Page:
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Plast Reconstr Surg. 2012 Jul;130(1):78e-86e. doi: 10.1097/PRS.0b013e318254b1d1.

A systematic review of power and sample size reporting in randomized controlled trials within plastic surgery.

Author information

1
Division of Plastic and Reconstructive Surgery, Department of Surgery, the Surgical Outcomes Research Centre, McMaster University, Hamilton, Ontario, Canada.

Abstract

BACKGROUND:

The randomized controlled trial is a reliable study design for assessing the effectiveness of a surgical intervention, provided it is adequately powered. This systematic review examines the appropriateness of reporting of power and sample size in randomized controlled trials within the plastic surgery literature.

METHODS:

Original randomized controlled trials published from January of 1990 to December of 2010 in nine high-impact plastic surgery journals were appraised. The data extracted from each study included calculation of power and sample size, number of patients, and effect size. A Jadad score was calculated, providing a quality assessment of the randomized controlled trial.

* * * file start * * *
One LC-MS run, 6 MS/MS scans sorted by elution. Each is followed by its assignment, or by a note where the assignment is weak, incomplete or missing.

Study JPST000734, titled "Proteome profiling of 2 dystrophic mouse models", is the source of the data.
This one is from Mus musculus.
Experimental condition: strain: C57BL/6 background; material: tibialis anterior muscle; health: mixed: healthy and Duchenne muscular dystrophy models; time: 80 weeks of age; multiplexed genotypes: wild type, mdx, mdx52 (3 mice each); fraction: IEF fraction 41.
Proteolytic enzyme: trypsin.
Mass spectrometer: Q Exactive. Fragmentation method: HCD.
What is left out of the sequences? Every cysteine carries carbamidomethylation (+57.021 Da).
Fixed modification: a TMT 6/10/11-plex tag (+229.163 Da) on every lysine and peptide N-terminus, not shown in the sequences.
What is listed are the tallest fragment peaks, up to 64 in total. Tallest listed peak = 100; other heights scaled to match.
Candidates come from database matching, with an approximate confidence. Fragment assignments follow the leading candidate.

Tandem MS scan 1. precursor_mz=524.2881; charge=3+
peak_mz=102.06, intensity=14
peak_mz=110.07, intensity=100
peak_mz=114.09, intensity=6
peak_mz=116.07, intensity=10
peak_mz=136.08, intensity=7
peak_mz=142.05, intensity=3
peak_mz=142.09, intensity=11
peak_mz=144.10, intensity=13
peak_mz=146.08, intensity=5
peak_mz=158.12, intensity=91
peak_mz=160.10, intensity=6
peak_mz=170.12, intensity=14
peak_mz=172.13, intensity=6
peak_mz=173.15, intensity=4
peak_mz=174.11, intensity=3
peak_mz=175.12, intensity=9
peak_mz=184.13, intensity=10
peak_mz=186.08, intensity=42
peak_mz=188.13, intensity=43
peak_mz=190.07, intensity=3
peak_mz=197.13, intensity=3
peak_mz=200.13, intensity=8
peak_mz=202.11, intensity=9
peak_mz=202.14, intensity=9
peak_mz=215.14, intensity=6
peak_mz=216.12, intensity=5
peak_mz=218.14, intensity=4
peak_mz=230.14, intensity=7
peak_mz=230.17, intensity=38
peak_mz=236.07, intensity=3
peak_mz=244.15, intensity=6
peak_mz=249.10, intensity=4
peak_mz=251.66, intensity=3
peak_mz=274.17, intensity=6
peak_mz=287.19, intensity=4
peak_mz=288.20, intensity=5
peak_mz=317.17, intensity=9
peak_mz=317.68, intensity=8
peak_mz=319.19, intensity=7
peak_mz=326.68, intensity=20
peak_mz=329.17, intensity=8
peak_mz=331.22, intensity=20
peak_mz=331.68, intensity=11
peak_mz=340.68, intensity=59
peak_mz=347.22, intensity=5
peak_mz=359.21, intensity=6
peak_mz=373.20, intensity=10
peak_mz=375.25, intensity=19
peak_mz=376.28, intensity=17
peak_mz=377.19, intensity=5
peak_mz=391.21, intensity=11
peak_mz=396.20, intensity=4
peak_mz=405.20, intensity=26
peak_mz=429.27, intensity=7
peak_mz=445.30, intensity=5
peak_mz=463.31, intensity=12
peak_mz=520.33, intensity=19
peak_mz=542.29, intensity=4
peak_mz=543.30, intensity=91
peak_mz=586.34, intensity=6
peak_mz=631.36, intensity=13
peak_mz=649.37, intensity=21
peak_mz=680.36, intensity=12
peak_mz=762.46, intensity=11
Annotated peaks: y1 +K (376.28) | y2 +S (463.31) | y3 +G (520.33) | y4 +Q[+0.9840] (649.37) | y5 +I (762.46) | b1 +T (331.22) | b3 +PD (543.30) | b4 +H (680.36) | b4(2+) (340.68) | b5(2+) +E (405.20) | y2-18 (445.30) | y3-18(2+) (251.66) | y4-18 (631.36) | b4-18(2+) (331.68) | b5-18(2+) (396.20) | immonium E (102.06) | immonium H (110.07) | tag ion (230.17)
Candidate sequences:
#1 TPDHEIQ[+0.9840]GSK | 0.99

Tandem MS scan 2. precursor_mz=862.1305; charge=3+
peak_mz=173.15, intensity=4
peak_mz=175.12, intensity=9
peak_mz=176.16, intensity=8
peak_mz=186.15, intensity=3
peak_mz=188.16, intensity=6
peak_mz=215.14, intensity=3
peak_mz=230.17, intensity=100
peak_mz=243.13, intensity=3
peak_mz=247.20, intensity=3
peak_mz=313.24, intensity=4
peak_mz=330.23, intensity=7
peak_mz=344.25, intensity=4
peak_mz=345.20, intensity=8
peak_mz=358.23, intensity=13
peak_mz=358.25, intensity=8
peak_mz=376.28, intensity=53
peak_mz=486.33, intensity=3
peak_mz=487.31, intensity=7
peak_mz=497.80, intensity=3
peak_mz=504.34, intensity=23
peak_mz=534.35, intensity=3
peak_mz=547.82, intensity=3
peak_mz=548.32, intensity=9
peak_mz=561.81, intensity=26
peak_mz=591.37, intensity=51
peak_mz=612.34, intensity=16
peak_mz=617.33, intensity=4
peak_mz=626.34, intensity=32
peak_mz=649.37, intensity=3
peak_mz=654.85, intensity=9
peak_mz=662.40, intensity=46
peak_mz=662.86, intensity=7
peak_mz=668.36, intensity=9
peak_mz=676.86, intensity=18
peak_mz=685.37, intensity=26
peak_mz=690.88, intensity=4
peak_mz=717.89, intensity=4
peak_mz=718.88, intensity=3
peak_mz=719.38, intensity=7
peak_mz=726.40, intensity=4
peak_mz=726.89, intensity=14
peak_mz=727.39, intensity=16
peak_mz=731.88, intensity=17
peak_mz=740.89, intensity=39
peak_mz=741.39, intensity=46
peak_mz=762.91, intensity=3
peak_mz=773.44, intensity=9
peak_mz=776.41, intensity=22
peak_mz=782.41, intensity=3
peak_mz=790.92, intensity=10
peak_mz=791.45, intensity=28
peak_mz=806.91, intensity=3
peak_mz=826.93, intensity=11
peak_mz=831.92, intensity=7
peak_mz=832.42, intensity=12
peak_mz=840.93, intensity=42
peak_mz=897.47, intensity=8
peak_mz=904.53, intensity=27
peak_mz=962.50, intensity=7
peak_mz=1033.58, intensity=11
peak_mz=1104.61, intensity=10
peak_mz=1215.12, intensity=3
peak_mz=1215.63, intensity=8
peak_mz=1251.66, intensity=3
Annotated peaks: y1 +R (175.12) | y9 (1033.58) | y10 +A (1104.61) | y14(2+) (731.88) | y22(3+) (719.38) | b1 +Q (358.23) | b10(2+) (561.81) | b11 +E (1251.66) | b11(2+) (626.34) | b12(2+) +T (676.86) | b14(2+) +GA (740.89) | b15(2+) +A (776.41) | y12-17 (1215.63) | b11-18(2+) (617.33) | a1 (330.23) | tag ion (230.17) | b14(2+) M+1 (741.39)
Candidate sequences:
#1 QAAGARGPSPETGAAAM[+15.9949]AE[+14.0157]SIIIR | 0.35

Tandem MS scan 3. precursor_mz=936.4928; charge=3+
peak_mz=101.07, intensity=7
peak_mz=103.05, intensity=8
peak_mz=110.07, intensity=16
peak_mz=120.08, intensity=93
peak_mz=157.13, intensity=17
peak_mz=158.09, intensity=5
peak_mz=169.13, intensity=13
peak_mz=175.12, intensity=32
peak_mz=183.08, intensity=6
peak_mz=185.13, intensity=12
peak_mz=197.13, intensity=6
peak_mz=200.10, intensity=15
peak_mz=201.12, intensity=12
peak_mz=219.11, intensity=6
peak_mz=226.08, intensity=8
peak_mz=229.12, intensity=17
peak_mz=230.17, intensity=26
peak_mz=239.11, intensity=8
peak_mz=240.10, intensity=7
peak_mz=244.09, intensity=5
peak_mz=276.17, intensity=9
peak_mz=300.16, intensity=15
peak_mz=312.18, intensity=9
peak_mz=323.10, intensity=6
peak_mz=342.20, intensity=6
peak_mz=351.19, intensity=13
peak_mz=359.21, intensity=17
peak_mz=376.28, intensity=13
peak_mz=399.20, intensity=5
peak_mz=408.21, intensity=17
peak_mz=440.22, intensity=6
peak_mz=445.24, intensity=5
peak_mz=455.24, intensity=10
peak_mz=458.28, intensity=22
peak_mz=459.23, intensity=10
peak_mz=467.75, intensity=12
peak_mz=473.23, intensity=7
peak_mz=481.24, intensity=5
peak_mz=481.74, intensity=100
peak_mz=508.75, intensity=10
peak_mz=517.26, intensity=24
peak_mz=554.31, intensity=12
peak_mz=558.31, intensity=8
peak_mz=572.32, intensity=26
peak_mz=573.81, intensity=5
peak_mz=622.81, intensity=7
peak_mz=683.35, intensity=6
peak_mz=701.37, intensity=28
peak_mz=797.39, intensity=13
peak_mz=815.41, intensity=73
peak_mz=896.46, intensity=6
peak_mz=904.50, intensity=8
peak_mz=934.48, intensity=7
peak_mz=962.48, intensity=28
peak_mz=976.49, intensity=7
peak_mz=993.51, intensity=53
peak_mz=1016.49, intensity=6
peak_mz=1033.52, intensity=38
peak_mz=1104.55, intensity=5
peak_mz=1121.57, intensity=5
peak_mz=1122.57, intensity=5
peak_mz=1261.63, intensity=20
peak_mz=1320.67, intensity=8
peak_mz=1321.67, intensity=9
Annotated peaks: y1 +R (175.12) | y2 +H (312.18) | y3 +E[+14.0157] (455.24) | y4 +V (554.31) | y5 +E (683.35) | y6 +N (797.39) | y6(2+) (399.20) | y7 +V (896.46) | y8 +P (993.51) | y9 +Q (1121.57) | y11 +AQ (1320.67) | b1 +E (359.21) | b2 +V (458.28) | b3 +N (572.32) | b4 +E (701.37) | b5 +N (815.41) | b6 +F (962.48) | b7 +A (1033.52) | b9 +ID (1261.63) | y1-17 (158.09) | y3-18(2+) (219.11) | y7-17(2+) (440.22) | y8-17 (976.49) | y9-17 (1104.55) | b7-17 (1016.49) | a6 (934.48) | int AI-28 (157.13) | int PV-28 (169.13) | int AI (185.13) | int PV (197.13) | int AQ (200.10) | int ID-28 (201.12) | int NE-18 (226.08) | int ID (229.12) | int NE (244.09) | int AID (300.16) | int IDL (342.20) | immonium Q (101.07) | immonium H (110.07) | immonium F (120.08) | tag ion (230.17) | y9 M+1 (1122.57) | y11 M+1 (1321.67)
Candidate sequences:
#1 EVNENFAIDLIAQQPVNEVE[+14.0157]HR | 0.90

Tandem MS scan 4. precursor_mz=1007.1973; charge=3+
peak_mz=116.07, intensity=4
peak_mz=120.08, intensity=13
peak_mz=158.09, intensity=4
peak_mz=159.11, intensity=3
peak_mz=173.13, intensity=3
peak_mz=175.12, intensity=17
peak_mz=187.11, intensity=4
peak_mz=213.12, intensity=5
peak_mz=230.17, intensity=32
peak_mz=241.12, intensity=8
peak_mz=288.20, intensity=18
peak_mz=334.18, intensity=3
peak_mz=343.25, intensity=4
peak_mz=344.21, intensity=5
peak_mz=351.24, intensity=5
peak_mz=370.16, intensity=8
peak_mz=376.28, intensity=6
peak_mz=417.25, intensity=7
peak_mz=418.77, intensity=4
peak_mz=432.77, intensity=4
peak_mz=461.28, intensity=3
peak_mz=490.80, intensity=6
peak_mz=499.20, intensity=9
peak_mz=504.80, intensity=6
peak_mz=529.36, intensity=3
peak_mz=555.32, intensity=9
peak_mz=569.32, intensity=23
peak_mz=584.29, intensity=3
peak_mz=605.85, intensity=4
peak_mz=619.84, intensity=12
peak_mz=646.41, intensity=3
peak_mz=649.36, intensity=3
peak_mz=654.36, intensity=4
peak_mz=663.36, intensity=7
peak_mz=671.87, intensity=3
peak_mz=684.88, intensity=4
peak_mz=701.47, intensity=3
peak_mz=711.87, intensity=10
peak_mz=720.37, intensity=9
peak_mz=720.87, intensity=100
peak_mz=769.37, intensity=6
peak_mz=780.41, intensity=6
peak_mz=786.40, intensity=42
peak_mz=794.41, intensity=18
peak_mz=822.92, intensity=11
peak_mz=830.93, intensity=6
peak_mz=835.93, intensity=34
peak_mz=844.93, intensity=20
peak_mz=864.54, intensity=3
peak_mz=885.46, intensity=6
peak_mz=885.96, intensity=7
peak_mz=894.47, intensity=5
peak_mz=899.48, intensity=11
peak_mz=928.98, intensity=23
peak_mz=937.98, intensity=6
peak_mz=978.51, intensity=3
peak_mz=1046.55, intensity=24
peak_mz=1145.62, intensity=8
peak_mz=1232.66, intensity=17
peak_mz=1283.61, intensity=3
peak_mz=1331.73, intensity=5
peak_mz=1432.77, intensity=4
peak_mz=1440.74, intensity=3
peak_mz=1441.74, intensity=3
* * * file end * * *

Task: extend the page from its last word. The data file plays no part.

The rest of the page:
RESULTS:

: Of the 736 original articles, 463 met the inclusion criteria; 88 (19.0 percent) of these 463 reported performing a priori power analysis or sample size calculation. Of these 88 studies, 68 (77.3 percent) had an adequate sample size. In most studies, a standard of 0.05 for the type I error and 0.20 for type II error was used. There has been some improvement in the reporting of power and sample size in the decades from 1990 to 2010.

CONCLUSIONS:

Nineteen percent of 463 randomized controlled trials in the plastic surgery literature reported performing an a priori power analysis or sample size calculation. The implication is that when we read the results of a published randomized controlled trial in plastic surgery, in 81 percent of cases we cannot trust the findings. Although the reporting of power and sample size has improved in the last decade, it is still inadequate. Lack of such reporting casts doubt on the validity (truthfulness) of the study's findings.

CLINICAL QUESTION/LEVEL OF EVIDENCE:

Therapeutic, IV.

PMID:
22743957
DOI:
10.1097/PRS.0b013e318254b1d1
[Indexed for MEDLINE]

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